Lucas Test

Lucas test is used to differentiate and categorize primary, secondary and tertiary alcohols using a solution of anhydrous zinc chloride in concentrated hydrochloric acid. This solution is commonly referred to as the Lucas reagent.

What is the Lucas Test?

Primary, Secondary and Tertiary Alcohols are classified based on their reactivity with the Lucas reagent. The reaction that occurs in the Lucas test can be seen as a nucleophilic substitution reaction. In this reaction, the Chloride in the zinc-chloride bond is replaced with a hydroxyl group originating from the given alcohol.

The reaction displays the difference in reactivity of the different types of alcohol as well as the difference in the ease at which corresponding carbocations of the alcohols are formed. For example, primary alcohols do not react readily at room temperature with the added Lucas reagent whereas tertiary alcohols react immediately.

The observation of a change where the clear and colourless characteristic of the solution changes to a turbid, cloudy, and hazy one implies that a chloroalkane has formed. This observation is a positive indication for the Lucas test.

Primary, Secondary, and Tertiary alcohols react with the Lucas reagent to form the chloroalkane at different rates. Tertiary alcohols react the fastest due to the fact that organic chloride has relatively low solubility in the aqueous mixture.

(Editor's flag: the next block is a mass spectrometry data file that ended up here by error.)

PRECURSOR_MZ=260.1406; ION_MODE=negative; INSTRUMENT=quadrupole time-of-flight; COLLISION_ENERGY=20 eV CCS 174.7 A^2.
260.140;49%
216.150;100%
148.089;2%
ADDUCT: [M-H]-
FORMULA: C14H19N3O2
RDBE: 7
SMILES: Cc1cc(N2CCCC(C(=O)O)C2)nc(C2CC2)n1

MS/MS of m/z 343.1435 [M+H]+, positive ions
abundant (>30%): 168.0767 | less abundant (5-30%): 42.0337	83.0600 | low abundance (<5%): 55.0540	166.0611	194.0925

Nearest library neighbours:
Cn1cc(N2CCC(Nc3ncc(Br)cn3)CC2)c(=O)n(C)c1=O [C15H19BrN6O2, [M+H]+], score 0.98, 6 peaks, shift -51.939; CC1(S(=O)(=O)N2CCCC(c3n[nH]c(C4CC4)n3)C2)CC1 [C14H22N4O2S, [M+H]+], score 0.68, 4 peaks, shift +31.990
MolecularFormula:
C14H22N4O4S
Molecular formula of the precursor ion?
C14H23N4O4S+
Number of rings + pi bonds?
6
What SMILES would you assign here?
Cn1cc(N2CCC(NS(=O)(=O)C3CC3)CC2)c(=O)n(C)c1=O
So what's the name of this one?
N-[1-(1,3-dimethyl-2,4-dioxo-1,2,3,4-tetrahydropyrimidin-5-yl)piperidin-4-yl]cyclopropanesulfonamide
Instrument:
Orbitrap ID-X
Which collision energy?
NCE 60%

Lucas Test for Primary, Secondary, and Tertiary Alcohols

As discussed earlier, the test can be used to differentiate the reaction speed of the alcohol with the given Lucas reagent. This is done by measuring the time taken for the clear solution to turn turbid.

Given below is a table describing the positive Lucas test observations for different types of alcohols.

Primary Alcohol The solution remains colourless unless it is subjected to heat. The solution forms an oily layer when heated. Example: 1-Pentanol.
Secondary Alcohol The solution turns turbid and forms an oily layer in three to five minutes (varies based on the solubility). Example: 2-Pentanol.
Tertiary Alcohol The solution turns turbid and forms an oily layer immediately. Example: 2-methyl-2-butanol.

Lucas Test Mechanism

The mechanism followed in this reaction is an SN1 nucleophilic substitution. It can be broken down into the following two steps.

Step 1

The OH group belonging to the alcohol is protonated by hydrochloric acid. Now, since chlorine is a stronger nucleophile than water, it replaces the resulting water molecule attached to the carbon. This leads to the formation of a carbocation.

Step 2

The chloride anion now attacks the carbocation and forms an alkyl chloride. This alkyl chloride is insoluble and hence turns the solution turbid. The net mechanism of the Lucas test can be illustrated as follows.

Lucas Test Mechanism

Thus, the primary, secondary, and tertiary alcohols can be differentiated based on the rate at which they turn the solution turbid when reacted with the Lucas reagent.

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